The Marlins' rookies were so good that the one rookie I thought would shine probably had the tamest season of them all.The Marlins shored up their bullpen today by trading prospect Yusmeiro Petit for Julio Jorge (no, Anna...it's Jorge Julio) , who will be their closer. (It always scares me when former Mets are traded for each other...when another circle of life closes like that, the ramifications for Mets personnel and fans alike can't be good.) Sure, Julio was ineffective in New York, but he's a more seasoned option than Henry Owens and Matt Lindstrom (see, more former Mets involved...very scary), who were the leading candidates to close before the trade. It improves the club, but it does so in a small market kind of way, as part of Julio's charm for Florida was his relative inexpensiveness, as they were also looking towards trading for Armando Benitez (that makes five former Mets used in context regarding another team in one paragraph. I think I just opened up a porthole to an evil alternate universe.)
The Marlins' surprise season made them the odds on "trendy pick" to win in 2007 until the Phillies got hot over the last two months of the season. The big "if", however, is what will happen to this team because of the ouster of Joe Girardi in favor of...well, technically Fredi Gonzalez, but to be real: Joe Girardi was let go in favor of "Not Joe Girardi". Girardi's rules and structure (and general "hard assness") kept a young team together through the end in the wild card race. Can Fredi Gonzalez do the same thing? Well, most managers would be silly to try to be his predecessor. It would also be silly to try too hard to be the "polar opposite" of his predecessor, and I wonder if that's what Gonzalez is going to try to do subconsciously to try to please his owner, Jeffrey Loria ("Sure Mr. Loria, go ahead and yell at the umpires for me...after all, it's your team!")
And don't count out Fire Sale III: Through The Olive Trees as long as Dontrelle Willis continues to be followed by rumors. But even after Willis' brush with the law this offseason, don't be surprised if it's Miguel Cabrera and not Dontrelle that finds a bus ticket out of town under his pillow one July evening.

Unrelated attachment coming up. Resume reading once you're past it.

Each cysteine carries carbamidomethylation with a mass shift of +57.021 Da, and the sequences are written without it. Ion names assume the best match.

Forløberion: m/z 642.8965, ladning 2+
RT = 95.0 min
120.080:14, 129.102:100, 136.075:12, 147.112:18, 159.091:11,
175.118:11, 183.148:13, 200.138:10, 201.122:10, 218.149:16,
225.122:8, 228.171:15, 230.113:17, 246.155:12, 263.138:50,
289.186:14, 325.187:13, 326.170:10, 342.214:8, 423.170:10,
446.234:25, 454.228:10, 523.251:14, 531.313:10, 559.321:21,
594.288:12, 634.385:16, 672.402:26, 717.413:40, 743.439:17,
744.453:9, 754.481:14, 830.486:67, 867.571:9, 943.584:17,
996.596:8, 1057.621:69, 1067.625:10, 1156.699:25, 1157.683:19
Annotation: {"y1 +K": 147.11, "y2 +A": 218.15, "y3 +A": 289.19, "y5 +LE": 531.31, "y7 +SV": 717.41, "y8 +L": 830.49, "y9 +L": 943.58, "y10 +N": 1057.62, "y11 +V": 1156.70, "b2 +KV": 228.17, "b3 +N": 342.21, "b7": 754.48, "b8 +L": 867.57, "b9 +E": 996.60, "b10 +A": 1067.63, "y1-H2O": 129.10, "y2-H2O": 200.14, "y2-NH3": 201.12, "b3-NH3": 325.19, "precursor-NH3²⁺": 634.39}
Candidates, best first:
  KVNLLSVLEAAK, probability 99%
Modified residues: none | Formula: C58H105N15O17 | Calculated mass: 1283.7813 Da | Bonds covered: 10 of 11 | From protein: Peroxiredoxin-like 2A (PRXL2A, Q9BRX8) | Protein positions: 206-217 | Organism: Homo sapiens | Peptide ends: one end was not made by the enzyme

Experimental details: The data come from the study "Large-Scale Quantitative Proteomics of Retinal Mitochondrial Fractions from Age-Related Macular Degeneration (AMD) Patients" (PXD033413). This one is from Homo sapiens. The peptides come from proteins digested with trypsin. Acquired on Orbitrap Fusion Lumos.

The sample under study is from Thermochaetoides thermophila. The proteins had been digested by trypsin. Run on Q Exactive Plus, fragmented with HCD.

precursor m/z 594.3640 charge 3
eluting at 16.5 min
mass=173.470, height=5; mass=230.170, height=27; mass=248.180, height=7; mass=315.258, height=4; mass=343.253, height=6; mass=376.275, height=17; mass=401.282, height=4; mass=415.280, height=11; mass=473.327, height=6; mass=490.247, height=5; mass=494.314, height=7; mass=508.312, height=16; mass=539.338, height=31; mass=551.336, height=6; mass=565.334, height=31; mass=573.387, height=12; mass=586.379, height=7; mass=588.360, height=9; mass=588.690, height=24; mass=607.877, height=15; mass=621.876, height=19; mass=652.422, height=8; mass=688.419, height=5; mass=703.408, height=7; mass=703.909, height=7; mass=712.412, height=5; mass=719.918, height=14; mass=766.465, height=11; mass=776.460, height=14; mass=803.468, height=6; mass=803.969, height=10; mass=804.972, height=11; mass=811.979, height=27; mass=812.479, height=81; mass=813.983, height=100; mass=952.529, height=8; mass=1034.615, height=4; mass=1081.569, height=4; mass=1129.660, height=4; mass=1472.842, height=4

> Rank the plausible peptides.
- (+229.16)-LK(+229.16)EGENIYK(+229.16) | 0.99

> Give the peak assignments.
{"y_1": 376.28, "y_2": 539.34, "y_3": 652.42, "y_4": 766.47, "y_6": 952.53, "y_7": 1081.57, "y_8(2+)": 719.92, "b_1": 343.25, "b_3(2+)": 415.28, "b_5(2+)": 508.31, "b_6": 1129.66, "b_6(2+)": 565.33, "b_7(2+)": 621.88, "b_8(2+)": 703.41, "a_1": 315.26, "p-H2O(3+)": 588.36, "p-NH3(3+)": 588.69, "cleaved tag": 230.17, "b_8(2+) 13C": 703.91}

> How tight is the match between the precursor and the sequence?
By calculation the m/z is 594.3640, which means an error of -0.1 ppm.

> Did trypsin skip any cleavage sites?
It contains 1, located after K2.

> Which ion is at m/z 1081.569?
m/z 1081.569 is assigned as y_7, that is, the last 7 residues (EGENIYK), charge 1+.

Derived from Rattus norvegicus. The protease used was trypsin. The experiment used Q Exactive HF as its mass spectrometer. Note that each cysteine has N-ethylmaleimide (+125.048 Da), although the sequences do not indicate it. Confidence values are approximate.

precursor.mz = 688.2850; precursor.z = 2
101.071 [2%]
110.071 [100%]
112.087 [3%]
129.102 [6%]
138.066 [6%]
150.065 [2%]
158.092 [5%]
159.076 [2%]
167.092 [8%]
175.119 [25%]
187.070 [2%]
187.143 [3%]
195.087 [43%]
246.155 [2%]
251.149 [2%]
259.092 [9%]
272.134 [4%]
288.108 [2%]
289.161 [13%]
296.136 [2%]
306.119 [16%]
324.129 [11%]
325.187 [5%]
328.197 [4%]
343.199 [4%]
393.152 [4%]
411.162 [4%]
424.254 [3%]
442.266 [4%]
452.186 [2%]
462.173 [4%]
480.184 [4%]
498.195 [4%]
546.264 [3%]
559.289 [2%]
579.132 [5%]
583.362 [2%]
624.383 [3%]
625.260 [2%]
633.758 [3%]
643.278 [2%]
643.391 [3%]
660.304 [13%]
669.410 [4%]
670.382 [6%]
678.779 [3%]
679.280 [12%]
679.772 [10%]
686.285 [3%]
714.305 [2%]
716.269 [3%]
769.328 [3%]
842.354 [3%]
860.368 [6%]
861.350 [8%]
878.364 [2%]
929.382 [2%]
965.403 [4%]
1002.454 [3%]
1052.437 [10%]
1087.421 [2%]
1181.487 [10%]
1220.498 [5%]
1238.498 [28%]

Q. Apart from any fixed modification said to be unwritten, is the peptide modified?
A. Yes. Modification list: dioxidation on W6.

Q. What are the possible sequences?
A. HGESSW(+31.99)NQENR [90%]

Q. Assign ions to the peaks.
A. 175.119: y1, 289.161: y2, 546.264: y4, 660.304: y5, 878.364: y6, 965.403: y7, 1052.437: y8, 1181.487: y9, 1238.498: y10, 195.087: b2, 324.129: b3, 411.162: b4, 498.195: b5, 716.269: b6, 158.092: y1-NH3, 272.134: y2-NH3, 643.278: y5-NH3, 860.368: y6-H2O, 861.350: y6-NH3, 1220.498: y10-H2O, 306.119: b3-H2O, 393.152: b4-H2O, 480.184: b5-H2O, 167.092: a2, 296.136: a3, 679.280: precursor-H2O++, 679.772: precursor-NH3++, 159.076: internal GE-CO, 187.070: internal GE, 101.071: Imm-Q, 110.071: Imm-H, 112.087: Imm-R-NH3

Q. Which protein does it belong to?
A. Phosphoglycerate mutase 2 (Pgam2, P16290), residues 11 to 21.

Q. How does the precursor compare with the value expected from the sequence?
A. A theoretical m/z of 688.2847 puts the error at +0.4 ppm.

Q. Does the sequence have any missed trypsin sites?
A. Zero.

Prediction: Fourth place, 75-87
Monday, March 26, 2007
Oh, I mean, what a lucky guy that Manny Acta...he's finally a major league manager. That's the good news.
The bad news is that he's the manager of a team that some experts are saying could lose 130 games this season.
While I'm not willing to go quite that far, this team could very well be famously bad. Of course, we all thought that about the Florida Marlins last season, and they contended for the wild card. But the difference here is that the Marlins had some talented minor leaguers to build around, notably in the pitching staff.
The Nationals, meanwhile, signed Pedro Astacio.
Here is another big difference between Jeffrey Loria's current franchise and his former one: for as much crap as the Marlins have taken...and rightly so...for their infamous fire sales, they at least have gotten grade A quality prospects for them. The Nationals, meanwhile, made a fatal miscalculation in letting Alfonso Soriano get away for absolutely nothing, leaving the franchise having to sign guys like Pedro Astacio.
The Nationals rotation includes John Patterson (who because of injury pitched in only eight games in 2006) Shawn Hill (who has had a good spring, but because of injury pitched in only six games in 2006 and none in 2005) and Jason Simontacchi (who hasn't pitched in the major leagues since 2004). Throw in rookie Matt Chico and converted reliever Jason Bergmann and you have more fun than a barrel of Expos. It's so bad that the Nationals may consider bringing up pitching prospect Collin Balester before he's ready.
The bullpen features closer Chad Cordero, and the big and tall twins: Jon Rauch (tall) and Ray King (big). If the starters can ever get these guys a lead they may not be half bad. But if (when?) the Nationals fall out of the race, Cordero may be dealt for prospects...although considering how they handled the Soriano fiasco that's not a given.